The same test could be asked of us as UUs. If we're giving the different stages of our lives different moral values, we best know we're being tested. We're going to have to answer. HHH's ghost won't give us a pass.

Anonymous said...

In response to Bill:
Various authors and philosophers have given us a variety of ways to test our value as a society. These also include how we treat criminals and animals. Asking which we should use and which we should enforce are two very different questions.

baby221 said...

Bill, that comment would be more relevant if it were a proven fact that hormonal methods of contraception can prevent a fertilized egg from implanting within the uterus. Nobody has conclusively proven that's how it works, though, so the redefinition doesn't do anything except unnecessarily and arbitrarily limit women's access to reproductive medicine.

People can believe all they want that life begins at conception, but when they start trying to tell me what I can and cannot do to control my own reproductive life based on false/unproven information, that's the point at which I stop listening. When they start trying to pass laws to undermine my reproductive freedom, that's the point at which I go to war.

Besides, if we're going to consider the failure of an embryo to implant in the uterus an abortion - what does that mean for the percentage of embryos that naturally fail to implant? If we're calling the intentional prevention of implantation abortion, and therefore murder, does unintentional prevention become some degree of reckless/negligent homicide?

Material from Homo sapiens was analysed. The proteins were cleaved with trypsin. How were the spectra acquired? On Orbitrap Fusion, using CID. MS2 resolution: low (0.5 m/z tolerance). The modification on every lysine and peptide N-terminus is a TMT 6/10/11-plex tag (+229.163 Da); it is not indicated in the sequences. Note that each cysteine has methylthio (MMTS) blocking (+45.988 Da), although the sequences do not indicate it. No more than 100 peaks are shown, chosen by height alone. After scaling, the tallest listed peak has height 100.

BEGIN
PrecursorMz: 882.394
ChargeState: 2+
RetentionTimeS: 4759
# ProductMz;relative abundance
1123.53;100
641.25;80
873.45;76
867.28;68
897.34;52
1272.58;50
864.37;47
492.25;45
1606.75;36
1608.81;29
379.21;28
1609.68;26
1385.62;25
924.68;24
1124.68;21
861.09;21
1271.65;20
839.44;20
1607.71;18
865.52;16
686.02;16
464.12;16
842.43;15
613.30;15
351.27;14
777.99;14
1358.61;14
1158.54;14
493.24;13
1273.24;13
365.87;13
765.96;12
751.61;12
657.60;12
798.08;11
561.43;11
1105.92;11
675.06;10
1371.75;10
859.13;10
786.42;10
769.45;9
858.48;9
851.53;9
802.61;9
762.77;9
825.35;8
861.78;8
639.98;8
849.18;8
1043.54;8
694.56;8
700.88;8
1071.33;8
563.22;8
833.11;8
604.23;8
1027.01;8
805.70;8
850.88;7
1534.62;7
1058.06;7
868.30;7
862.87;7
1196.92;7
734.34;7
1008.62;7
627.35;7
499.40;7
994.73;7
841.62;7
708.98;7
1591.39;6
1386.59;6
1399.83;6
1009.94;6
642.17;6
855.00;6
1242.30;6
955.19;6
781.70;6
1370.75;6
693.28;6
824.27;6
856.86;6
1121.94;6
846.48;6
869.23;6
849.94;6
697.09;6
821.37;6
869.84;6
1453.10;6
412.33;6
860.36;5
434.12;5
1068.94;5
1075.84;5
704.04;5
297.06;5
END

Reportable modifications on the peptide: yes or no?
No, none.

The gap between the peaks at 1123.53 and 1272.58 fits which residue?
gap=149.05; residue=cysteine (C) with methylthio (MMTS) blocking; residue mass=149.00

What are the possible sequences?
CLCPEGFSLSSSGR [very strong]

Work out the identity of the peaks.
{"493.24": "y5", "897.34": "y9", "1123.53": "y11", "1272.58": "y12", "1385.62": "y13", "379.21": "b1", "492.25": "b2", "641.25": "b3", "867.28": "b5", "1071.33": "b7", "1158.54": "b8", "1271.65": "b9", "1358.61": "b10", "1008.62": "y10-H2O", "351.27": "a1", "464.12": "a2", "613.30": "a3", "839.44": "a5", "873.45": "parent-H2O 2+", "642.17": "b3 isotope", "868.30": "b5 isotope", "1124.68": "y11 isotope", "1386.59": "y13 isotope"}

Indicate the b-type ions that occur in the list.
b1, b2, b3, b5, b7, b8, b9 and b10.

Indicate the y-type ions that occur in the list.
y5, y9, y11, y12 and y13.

By the way, I'm glad this blog is covering the issue. There's been far too much silence about it in my corner of the internets.

Anonymous said...

Health care providers' conscience rights are still important. Just because some people believe that embryos or fetuses are not "persons" deserving of medical care or protection doesn't mean that those who DO believe that they are persons should be denied the right to practice medicine, if they are otherwise trained to do so. They should not be denied the right to practice medicine or obtain certain jobs any more than homosexuals - or anyone else with unpopular views in some quarters - should be denied the right to teach or serve in the military or hold any other job...or anyone else!

Think about it in terms of other conscience rights that we wouldn't think of objecting to. What if as a society we decided that - you pick the ethnic background, or disability status - some class of already-born individuals were not really "persons" for the purposes of having a right to life (as was the case of Jews in pre-WW2 Germany and slaves in pre-Civil War America). If a medical doctor or midwife or nurse, in good conscience, felt compelled to provide care that preserved the life of a vulnerable member of a minority group or a person disabled in some significant way, and refused to provide care that would terminate the life of that ethnic group member or disabled individual, should that necessarily invalidate the health care provider's ability to practice?

Discrimination on the basis of religious beliefs - or in the secular humanist belief in the dignity of human person from conception to natural death, a belief that contrary to some assertions here is NOT necessarily tied to a particular religious belief (see the atheist Nat Hentoff's defense of his pro-life views) - should not be countenanced, and allowed to limit individuals' right to practice medicine.

It is easy to claim that anti-discrimination clauses such as the one proposed by the unpopular Bush administration in this case are about limiting women's "choice." However, the belief that a fetus or embryo is NOT a person is just as ideologically-driven as the belief that one IS a person. Since as a society we cannot PROVE the personhood of a fetus or embryo either way (and therefore as a default, have determined to make an individual's right to life contingent on his or her "wantedness" - see the many poor children who die in poverty, unwanted - their personhood and right to life are just as much in question as the unborn, due to their unwantedness by society), we should provide equal rights to practitioners who believe that unborn life has value and should be protected, as to practitioners who do not hold this view.